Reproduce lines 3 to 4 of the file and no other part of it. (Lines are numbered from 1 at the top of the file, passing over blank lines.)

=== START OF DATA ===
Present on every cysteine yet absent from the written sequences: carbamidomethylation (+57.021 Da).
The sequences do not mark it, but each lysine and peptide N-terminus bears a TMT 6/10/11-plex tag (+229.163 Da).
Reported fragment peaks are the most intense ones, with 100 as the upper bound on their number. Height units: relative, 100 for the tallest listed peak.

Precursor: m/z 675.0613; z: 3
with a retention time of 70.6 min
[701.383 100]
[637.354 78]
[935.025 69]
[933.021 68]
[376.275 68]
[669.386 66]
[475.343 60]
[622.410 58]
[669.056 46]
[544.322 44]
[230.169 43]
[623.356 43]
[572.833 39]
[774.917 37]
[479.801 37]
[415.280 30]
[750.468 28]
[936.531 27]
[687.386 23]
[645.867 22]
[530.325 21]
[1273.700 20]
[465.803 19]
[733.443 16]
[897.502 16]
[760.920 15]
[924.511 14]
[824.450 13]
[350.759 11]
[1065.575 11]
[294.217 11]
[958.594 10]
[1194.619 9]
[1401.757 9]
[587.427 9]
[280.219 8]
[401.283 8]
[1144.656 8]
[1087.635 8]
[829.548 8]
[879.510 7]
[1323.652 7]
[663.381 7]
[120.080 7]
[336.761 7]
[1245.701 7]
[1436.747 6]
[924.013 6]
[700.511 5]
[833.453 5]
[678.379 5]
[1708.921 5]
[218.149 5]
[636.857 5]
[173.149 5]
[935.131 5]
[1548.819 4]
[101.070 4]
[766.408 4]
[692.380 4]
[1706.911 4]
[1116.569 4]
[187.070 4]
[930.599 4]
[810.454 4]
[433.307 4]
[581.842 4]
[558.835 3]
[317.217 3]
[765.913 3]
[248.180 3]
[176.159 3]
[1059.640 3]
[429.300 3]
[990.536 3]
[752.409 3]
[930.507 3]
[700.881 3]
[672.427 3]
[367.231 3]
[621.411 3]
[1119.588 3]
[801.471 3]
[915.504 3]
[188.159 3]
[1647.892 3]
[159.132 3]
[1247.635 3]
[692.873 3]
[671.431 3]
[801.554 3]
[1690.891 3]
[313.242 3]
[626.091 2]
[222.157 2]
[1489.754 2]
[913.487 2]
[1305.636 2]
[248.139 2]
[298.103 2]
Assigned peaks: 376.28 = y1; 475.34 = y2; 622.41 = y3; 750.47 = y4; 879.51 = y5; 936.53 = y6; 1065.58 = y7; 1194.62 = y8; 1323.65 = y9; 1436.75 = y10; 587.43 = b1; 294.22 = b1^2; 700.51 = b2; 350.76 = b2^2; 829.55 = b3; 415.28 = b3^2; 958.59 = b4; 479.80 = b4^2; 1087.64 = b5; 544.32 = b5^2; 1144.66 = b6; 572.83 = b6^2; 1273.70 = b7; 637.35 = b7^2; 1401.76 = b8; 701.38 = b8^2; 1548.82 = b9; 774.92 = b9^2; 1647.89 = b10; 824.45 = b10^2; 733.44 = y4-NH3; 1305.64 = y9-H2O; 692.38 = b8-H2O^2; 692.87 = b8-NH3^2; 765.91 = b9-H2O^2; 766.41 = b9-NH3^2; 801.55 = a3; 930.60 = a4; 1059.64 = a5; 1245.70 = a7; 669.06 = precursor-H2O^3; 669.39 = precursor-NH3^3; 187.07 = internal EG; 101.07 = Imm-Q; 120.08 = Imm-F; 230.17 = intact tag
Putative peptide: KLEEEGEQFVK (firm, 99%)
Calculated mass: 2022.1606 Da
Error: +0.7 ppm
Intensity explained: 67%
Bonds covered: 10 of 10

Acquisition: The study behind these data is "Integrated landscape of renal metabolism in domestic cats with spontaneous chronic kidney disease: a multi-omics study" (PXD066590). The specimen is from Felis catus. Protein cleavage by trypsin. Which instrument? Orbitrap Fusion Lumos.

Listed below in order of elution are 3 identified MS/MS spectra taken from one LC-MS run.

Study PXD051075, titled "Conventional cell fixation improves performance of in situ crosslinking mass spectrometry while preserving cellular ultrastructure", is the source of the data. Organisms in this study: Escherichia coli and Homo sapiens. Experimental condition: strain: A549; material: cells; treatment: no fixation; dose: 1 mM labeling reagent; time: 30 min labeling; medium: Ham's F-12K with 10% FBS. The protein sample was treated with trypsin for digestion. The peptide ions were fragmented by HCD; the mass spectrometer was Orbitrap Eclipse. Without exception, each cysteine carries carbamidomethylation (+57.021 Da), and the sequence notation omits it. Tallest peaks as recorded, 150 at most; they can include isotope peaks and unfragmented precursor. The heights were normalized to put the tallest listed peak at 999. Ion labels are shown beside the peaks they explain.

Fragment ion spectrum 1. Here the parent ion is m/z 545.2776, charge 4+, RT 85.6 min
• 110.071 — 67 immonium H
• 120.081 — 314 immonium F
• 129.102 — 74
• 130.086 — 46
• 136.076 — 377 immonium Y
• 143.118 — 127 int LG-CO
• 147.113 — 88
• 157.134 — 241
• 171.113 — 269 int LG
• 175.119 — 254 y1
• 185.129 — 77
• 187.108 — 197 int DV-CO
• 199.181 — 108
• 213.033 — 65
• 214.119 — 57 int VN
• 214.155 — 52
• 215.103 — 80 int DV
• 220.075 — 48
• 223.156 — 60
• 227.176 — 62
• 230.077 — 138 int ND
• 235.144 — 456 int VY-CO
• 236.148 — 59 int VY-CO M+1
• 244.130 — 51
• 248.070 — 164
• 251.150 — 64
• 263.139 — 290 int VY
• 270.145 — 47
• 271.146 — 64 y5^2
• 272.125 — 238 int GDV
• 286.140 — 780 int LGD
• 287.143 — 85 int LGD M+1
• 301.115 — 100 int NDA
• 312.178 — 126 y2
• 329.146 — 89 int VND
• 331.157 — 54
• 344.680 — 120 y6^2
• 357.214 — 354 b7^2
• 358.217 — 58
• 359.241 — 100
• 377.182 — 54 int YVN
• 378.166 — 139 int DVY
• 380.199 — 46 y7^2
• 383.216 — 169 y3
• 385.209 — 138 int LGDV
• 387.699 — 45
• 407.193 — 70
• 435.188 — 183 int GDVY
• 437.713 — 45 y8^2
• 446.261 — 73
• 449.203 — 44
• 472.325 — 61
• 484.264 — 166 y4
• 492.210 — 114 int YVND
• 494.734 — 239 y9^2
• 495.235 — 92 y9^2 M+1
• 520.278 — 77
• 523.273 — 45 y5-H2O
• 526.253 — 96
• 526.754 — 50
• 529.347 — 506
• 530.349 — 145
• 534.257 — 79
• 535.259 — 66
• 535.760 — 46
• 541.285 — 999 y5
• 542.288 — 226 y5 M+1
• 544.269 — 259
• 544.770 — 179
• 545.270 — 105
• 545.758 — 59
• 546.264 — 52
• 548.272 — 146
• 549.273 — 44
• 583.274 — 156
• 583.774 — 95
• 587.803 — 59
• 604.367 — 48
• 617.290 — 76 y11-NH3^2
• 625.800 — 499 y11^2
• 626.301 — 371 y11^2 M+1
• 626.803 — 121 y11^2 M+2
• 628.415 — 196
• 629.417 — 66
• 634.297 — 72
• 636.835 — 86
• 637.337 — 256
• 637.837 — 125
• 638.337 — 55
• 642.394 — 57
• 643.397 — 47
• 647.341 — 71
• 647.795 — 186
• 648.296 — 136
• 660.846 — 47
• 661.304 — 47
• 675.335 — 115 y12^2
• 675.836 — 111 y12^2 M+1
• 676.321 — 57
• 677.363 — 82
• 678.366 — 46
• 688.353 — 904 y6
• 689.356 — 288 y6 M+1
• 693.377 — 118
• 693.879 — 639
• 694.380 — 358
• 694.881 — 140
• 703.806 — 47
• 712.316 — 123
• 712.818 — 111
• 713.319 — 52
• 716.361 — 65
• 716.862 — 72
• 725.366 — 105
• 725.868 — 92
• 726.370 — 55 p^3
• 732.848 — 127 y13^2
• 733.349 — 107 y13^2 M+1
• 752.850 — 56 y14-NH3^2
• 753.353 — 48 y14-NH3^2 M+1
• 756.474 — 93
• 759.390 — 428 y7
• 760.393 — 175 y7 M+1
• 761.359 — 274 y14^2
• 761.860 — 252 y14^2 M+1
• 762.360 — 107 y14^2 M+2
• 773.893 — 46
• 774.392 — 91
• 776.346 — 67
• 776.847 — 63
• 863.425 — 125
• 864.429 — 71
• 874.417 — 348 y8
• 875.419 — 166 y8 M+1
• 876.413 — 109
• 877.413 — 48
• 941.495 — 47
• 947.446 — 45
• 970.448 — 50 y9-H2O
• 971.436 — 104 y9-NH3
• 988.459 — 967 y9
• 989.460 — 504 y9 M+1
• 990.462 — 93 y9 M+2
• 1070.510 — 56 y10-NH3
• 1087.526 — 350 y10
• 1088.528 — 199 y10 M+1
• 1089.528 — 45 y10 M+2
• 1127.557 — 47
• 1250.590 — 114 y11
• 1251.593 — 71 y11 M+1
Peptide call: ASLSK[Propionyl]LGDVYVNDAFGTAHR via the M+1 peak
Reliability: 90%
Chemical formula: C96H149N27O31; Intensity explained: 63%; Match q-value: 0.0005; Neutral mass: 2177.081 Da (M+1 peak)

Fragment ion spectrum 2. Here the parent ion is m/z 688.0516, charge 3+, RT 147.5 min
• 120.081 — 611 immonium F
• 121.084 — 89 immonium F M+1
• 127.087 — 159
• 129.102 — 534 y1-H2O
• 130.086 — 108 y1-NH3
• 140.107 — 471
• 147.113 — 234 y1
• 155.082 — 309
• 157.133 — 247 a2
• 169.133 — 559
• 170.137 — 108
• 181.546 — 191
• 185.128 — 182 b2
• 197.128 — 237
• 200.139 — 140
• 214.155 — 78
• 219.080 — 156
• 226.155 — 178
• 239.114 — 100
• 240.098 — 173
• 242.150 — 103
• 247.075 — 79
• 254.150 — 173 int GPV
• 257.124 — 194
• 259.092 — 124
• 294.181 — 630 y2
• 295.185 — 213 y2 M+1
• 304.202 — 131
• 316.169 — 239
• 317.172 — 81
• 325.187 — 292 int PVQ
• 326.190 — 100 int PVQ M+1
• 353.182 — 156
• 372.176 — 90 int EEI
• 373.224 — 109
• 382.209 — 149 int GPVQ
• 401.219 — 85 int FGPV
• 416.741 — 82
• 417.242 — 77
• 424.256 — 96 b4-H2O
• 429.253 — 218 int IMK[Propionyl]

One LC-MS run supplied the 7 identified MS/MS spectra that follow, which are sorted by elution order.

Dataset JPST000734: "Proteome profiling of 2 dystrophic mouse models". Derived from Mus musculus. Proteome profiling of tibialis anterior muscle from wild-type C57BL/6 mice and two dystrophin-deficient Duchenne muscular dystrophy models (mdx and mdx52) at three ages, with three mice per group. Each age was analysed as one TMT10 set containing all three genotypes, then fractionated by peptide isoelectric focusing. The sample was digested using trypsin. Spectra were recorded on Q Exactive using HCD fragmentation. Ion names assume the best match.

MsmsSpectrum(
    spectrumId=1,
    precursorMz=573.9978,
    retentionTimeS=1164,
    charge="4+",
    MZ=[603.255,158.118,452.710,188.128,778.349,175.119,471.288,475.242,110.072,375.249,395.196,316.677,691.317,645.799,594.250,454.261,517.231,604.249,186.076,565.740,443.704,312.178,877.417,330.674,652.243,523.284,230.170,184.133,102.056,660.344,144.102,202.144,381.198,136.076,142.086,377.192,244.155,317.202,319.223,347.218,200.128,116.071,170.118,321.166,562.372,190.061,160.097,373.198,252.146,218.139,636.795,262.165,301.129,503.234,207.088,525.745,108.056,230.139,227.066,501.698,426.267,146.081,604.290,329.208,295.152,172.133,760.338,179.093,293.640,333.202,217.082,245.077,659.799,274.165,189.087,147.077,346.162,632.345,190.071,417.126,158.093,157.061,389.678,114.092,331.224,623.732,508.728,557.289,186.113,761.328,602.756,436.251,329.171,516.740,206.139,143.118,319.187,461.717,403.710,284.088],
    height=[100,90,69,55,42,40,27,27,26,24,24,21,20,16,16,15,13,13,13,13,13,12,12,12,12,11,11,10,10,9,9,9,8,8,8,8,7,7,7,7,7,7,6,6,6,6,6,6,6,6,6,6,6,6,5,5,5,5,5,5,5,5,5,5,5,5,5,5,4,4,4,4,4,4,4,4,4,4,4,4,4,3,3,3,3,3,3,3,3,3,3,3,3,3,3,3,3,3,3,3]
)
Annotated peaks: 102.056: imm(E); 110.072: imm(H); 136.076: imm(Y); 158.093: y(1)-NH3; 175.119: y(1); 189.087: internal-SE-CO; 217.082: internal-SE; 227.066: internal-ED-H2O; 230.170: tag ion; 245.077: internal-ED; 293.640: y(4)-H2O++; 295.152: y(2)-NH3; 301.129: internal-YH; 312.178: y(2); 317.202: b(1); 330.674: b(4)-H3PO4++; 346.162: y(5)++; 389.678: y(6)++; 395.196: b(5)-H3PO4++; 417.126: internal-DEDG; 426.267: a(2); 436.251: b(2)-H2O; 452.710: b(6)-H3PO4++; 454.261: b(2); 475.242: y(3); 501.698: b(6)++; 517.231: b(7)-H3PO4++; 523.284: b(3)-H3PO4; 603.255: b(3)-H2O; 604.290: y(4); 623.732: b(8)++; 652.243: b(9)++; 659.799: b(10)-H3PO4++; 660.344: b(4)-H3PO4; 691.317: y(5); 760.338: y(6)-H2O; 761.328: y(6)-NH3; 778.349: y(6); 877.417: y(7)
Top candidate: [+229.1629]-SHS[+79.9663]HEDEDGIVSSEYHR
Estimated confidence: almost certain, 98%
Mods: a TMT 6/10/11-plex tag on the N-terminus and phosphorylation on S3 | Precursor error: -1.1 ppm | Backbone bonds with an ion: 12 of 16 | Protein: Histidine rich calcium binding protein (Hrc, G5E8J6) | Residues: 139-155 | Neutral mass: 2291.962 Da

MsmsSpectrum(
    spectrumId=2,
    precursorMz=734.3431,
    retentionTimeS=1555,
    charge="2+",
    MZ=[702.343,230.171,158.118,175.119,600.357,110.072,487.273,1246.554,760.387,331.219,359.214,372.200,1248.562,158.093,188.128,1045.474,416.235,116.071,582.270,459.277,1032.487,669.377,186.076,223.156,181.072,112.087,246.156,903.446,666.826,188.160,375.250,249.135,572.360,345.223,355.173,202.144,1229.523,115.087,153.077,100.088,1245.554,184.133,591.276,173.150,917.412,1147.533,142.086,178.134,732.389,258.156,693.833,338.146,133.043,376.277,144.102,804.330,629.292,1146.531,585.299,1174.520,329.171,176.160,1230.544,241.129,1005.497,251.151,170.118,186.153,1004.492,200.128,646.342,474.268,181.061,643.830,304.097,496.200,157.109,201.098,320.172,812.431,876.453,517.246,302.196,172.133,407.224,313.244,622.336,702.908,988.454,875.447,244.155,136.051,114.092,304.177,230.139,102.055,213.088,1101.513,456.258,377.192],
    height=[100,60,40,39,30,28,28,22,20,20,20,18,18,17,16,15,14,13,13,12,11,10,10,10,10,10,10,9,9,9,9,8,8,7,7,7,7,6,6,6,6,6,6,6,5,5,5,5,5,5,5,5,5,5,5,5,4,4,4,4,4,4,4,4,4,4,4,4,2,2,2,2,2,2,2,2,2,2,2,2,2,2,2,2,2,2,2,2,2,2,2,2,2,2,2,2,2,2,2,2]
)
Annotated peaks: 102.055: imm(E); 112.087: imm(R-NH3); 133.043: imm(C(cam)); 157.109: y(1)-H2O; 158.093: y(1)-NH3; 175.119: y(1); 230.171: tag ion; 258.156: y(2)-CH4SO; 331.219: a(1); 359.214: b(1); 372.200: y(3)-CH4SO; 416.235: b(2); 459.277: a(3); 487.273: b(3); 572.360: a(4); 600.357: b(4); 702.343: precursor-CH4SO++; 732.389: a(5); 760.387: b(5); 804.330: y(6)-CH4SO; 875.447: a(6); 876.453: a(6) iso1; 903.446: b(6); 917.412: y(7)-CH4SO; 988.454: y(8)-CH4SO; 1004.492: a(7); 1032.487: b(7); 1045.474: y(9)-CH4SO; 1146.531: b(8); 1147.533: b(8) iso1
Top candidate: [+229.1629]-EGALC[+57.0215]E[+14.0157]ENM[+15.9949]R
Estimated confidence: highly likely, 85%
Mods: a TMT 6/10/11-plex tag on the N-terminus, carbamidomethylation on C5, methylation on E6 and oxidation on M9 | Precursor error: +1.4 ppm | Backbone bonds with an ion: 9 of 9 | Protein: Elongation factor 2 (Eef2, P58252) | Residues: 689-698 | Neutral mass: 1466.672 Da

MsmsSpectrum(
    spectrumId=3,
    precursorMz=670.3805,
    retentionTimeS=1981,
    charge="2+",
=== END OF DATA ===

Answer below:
Reported fragment peaks are the most intense ones, with 100 as the upper bound on their number. Height units: relative, 100 for the tallest listed peak.

Precursor: m/z 675.0613; z: 3